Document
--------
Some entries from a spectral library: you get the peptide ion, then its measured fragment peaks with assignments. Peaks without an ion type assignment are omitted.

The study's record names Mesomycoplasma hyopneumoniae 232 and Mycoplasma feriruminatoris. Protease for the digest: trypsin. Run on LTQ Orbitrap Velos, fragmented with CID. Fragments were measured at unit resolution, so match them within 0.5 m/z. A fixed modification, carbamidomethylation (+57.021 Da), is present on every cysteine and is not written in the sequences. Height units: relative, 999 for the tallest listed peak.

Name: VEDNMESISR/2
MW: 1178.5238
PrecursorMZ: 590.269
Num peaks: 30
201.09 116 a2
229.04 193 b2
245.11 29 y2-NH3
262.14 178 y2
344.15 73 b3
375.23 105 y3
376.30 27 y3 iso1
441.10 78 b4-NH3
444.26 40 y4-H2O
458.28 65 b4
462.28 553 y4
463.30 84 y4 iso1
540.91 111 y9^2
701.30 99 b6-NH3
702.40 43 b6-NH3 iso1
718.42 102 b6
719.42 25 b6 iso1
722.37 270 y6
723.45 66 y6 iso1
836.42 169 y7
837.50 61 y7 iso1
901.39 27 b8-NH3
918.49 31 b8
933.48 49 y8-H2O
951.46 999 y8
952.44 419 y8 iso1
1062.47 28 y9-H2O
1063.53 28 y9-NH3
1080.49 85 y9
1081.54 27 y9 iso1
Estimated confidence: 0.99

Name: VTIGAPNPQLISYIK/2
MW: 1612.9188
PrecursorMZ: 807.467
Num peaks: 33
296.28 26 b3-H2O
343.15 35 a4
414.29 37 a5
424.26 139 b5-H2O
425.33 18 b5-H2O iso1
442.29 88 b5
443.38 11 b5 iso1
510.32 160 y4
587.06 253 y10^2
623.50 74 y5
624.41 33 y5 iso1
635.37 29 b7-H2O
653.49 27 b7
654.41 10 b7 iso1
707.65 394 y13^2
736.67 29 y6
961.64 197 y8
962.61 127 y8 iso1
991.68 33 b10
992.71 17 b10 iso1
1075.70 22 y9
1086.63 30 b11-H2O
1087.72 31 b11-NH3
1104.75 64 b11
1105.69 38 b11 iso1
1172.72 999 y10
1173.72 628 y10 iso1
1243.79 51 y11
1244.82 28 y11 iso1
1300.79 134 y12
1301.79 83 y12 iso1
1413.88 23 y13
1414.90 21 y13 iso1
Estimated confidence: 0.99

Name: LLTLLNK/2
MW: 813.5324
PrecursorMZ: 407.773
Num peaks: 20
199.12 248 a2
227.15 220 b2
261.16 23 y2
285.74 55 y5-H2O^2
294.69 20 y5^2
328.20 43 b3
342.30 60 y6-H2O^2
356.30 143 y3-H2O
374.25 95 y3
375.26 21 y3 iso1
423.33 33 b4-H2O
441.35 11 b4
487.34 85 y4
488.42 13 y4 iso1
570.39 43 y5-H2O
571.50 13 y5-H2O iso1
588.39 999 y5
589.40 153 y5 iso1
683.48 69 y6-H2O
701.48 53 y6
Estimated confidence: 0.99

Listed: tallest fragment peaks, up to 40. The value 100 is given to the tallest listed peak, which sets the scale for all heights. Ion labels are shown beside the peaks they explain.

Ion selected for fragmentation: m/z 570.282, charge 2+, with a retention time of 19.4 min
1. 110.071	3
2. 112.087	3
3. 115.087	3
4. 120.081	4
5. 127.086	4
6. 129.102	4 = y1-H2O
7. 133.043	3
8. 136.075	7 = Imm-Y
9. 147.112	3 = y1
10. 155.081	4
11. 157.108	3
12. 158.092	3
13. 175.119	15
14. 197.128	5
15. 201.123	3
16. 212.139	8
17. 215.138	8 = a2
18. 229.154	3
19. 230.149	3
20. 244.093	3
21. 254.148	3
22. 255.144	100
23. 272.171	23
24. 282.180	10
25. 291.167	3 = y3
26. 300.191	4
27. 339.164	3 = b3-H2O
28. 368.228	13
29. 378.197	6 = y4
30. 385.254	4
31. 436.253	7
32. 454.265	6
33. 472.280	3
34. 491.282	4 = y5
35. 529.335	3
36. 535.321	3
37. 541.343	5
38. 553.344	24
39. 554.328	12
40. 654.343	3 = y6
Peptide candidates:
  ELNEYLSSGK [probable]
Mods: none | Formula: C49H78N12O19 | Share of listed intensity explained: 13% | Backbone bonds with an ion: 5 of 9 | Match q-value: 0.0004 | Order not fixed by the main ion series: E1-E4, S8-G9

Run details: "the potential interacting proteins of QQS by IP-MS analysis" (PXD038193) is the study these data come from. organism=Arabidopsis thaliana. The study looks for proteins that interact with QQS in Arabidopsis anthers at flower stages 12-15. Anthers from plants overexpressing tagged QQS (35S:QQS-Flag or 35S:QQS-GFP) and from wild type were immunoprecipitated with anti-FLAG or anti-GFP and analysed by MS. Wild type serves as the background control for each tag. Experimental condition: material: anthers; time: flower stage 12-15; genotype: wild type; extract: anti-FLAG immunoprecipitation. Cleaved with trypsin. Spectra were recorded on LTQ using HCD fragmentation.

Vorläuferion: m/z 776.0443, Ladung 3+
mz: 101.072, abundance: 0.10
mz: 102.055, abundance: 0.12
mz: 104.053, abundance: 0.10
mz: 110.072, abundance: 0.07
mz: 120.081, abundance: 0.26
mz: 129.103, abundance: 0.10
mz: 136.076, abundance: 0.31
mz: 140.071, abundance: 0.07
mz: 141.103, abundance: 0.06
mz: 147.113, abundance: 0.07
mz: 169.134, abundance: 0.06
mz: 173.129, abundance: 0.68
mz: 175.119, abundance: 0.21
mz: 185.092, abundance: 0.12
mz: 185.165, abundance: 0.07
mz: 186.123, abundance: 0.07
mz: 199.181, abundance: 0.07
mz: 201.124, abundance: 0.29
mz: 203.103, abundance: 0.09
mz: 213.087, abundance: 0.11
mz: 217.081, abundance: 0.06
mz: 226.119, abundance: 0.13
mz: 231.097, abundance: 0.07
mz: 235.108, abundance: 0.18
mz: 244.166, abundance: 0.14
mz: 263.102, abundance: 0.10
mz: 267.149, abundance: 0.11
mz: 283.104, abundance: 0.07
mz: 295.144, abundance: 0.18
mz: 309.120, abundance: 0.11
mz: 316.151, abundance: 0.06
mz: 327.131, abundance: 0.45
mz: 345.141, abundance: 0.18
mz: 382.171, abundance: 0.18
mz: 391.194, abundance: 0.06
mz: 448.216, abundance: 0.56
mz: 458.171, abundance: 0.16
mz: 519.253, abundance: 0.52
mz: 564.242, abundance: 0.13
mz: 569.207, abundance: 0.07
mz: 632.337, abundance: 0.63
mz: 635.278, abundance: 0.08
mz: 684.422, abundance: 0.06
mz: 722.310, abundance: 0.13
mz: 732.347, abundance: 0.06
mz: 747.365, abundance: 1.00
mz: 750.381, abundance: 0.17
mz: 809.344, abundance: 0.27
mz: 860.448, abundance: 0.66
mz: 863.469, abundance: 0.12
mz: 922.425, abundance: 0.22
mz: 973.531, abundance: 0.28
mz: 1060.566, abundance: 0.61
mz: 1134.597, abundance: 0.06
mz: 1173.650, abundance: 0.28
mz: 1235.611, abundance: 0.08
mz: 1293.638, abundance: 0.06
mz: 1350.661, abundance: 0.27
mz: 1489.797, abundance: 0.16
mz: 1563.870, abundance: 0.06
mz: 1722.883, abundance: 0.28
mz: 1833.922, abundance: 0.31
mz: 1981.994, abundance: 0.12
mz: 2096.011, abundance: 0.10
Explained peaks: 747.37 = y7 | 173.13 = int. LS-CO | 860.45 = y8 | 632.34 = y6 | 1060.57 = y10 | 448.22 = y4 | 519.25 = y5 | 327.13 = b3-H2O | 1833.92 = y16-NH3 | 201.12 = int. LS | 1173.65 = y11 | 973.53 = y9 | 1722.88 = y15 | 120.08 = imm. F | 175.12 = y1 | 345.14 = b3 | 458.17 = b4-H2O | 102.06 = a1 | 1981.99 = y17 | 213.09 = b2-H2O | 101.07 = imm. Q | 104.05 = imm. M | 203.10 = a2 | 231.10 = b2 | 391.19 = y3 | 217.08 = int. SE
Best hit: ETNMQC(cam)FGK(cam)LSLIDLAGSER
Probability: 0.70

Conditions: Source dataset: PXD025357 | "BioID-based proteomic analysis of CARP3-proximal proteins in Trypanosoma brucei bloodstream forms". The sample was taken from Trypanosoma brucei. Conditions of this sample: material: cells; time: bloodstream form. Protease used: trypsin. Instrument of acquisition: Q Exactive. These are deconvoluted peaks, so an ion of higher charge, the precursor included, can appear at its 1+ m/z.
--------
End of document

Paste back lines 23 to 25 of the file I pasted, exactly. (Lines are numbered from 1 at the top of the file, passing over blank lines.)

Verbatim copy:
719.42 25 b6 iso1
722.37 270 y6
723.45 66 y6 iso1